The two met eight years ago through their children's school and quickly realized they shared a strong belief in the power of healthful food to enrich lives and bring people together.
"It's all about building community in a disconnected world," says Willson, 48, who started a similar program when she lived in Vermont.
The duo began with an after-school pilot program this year in refurbished trailers donated to the arboretum, which underwrote its $12,750 budget. Ten kids, whose families met income requirements, earned a $100 stipend to design the kitchen classrooms, build raised beds and a tiny kit-greenhouse, and grow 750 herb and vegetable seedlings that were sold or planted in the garden.
The summer program is funded through a $31,750 contract with the nonprofit Philadelphia Youth Network's WorkReady initiative. The kids earn minimum wage ($7.25/hour) for a 30-hour week that includes not just gardening and cooking, but also learning about Awbury and hunger issues, and other projects.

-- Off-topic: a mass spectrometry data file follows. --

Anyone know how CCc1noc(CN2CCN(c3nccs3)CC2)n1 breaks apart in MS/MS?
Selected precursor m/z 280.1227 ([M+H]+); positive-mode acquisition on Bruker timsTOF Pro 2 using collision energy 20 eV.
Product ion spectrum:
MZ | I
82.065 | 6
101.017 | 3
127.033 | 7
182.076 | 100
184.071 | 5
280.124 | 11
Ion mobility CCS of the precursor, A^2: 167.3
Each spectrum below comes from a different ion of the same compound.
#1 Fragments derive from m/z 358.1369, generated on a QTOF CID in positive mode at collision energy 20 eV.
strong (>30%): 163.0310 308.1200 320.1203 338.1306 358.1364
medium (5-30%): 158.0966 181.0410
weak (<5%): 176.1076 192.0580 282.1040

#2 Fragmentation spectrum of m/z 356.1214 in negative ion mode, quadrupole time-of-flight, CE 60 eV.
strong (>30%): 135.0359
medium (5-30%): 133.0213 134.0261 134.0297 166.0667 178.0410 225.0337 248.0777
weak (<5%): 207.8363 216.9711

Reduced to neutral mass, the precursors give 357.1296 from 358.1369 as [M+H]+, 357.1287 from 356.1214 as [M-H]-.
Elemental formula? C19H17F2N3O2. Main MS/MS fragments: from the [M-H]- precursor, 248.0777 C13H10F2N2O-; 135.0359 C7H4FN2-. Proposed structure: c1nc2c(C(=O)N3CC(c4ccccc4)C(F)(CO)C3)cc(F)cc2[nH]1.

In the kitchen, with Herman's encouragement, the kids chop fresh garlic, onions, beans, and the mysterious "Kobe Bryant." They grate Monsieur "Parma Jean" and toast "pie nuts" - oops, pine nuts - before pulsing pesto in a blender.
Here and there, Herman delivers little gems: Clean as you go. Don't play with the cheese. Don't chop green beans with a pizza cutter. Prepare ingredients before you cook. And compost every single scrap.
Then, after deciding that everyone should be served a little before anyone takes more, the kids dive into the pesto pasta they've spent the morning making.
Delizioso! (The kohlrabi remains a tough sell.) They also made stuffed grape leaves, which would be baked and enjoyed during their next class.
Then the checklist: Is the oven off, the sink empty?